Old-growth logging: A threat to orca whales?
There’s a new threat to orca whales on BC’s coast, and it’s probably not what you think.
Old-growth logging? But how can that be?
It turns out that BC’s northern resident orcas have a long and important cultural tradition of rubbing themselves on certain beaches on northern Vancouver Island. According to one expert, it’s a fun social activity that is rather like visiting a massage parlour. Amazing, right?
But the beaches that these sensitive, highly intelligent creatures visit to rub themselves are threatened by old-growth logging. BC Timber Sales (BCTS) has plans for old-growth logging and road-building in the Schmidt Creek watershed, which could lead to increasing sediment deliver and even landslides that could be disastrous for these unique rubbing beaches.
Not one watershed on eastern Vancouver Island is fully protected, yet the BC government continues to enable logging of endangered old-growth forests at a rate of three square meters per second. Will the risk of losing unique orca whale rubbing beaches be enough to convince this government to take action for endangered old-growth?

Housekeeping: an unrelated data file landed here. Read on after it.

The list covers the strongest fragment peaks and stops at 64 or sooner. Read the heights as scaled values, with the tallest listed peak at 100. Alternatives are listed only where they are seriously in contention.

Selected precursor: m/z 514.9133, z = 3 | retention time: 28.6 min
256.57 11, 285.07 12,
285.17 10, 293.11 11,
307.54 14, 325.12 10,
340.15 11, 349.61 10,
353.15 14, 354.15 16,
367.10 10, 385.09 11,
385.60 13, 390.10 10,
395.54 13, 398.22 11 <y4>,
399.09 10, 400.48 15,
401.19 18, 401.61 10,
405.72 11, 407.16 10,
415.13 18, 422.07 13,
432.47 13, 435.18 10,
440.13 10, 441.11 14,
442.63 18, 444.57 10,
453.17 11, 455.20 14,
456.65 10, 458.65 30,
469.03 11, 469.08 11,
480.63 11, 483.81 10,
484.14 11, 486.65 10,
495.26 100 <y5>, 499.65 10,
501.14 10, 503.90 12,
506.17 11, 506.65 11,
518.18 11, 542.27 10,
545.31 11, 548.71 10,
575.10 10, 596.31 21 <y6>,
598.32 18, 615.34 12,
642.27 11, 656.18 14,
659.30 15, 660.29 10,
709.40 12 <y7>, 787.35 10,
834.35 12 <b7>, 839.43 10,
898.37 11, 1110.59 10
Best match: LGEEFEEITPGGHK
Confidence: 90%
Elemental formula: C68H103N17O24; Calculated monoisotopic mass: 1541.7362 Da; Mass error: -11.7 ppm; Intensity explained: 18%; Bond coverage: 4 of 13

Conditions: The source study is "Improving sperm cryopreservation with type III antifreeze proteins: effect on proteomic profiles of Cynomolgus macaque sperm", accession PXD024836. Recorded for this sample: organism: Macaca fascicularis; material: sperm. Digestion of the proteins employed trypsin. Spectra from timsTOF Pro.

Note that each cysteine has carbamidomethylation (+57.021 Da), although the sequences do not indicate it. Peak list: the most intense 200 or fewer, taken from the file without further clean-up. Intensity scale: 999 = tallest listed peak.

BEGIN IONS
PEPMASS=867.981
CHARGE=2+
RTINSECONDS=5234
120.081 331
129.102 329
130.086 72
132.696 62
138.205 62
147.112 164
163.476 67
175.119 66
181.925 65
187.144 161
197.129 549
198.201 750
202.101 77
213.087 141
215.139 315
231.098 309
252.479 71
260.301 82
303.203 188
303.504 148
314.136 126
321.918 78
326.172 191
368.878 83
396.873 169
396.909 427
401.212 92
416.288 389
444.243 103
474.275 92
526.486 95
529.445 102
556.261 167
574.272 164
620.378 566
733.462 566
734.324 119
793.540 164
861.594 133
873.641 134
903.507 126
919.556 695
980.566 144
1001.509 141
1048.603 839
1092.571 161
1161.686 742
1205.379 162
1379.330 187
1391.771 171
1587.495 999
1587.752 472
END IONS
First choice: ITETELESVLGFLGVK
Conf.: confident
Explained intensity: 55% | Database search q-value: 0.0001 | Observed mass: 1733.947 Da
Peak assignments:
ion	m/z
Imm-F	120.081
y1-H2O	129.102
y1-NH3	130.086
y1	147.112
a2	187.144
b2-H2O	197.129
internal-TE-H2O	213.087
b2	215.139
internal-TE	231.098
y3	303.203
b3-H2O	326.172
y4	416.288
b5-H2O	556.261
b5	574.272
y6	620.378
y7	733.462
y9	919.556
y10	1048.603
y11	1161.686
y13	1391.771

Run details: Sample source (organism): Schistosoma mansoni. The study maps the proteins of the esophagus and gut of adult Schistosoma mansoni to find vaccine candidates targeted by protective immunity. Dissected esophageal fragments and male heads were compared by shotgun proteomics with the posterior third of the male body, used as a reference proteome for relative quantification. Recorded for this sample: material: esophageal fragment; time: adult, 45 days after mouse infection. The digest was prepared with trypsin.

The Schmidt Creek watershed, near Johnstone Straight on northern Vancouver Island, was subject to a logging moratorium from 1992-97 due to concerns about logging practices increasing sediment delivery and impacts on the adjacent orca rubbing beaches, most likely affecting the condition of the gravels that the orcas are drawn to. A provincial report from 2003 about the rubbing beaches stated “given the nearly unique use of the beach by killer whales, management of the area should be cautious.”
Dr. Paul Spong from Orcalab is concerned about the proposed logging operations:
“These orca rubbing beaches are a vitally important cultural tradition unique to this community of whales,” said Dr. Spong. “We’ve been concerned about declining quality of rubbing beaches in this area for a number of years, and feel the risks involved in logging of the Schmidt Creek watershed are simply too great to allow the logging to proceed. If a landslide occurs, it could be disastrous for the rubbing beaches.”
Whales only use beaches with specific characteristics for rubbing and impacts on the watershed, such as increased sediment load as a result of logging or road construction, would likely lead to the loss of these characteristics.
As Dr. Paul Spong says, “the rubbing beaches are vitally important to the orcas because their use reflects a very long tradition of the orcas of the Northern Resident Community. It’s a cultural tradition that is many generations long and is unique to this community. They are one of the attractions that draw the orcas back to the Johnstone Strait year after year (the others are fish and company). Quite often when the orcas come into Johnstone Strait, they make a beeline for the rubbing beaches. The beaches were included in the Robson Bight (Michael Bigg) Ecological Reserve when it was created in 1982 as a recognition of their importance to the orcas.”